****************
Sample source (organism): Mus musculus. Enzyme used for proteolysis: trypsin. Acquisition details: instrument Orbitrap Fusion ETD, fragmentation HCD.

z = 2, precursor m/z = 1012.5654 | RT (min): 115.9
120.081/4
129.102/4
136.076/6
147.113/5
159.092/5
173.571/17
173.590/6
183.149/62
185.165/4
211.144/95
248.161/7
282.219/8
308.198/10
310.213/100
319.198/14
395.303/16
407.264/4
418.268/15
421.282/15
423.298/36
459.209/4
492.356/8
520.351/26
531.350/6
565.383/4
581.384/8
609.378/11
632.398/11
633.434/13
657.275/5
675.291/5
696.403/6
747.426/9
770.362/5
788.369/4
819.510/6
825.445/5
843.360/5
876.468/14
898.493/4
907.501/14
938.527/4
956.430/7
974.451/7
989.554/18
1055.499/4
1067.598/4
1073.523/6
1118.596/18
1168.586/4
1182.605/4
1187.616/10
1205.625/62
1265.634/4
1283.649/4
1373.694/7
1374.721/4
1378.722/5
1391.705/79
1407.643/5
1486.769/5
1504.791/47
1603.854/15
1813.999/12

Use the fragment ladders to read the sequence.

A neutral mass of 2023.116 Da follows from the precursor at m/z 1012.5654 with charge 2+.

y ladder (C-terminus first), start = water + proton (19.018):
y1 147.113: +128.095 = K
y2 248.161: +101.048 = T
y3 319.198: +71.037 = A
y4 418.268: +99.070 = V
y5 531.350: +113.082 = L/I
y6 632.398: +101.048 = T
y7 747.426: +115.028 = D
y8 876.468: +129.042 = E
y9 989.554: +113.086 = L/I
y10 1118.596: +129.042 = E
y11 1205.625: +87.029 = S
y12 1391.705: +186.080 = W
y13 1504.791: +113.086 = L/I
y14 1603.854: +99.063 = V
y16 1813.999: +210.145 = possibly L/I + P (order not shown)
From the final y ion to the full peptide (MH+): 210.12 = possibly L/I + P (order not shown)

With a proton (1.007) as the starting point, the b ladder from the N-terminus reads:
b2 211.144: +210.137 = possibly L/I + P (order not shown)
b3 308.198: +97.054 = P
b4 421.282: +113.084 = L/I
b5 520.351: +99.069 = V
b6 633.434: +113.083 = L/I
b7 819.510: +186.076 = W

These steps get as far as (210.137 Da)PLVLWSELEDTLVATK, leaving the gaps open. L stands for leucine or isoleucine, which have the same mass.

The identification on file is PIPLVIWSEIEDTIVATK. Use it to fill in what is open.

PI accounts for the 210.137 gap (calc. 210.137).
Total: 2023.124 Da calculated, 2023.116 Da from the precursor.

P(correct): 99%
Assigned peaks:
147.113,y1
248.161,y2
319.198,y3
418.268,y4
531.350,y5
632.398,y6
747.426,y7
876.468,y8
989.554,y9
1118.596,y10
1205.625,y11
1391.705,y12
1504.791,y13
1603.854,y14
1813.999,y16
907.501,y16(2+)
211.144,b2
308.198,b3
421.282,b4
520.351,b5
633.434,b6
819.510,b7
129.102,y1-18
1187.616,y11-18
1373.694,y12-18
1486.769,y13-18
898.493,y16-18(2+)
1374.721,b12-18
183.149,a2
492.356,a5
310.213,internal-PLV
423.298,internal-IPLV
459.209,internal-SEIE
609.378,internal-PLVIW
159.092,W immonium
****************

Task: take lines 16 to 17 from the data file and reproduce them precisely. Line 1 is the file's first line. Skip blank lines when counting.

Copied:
310.213/100
319.198/14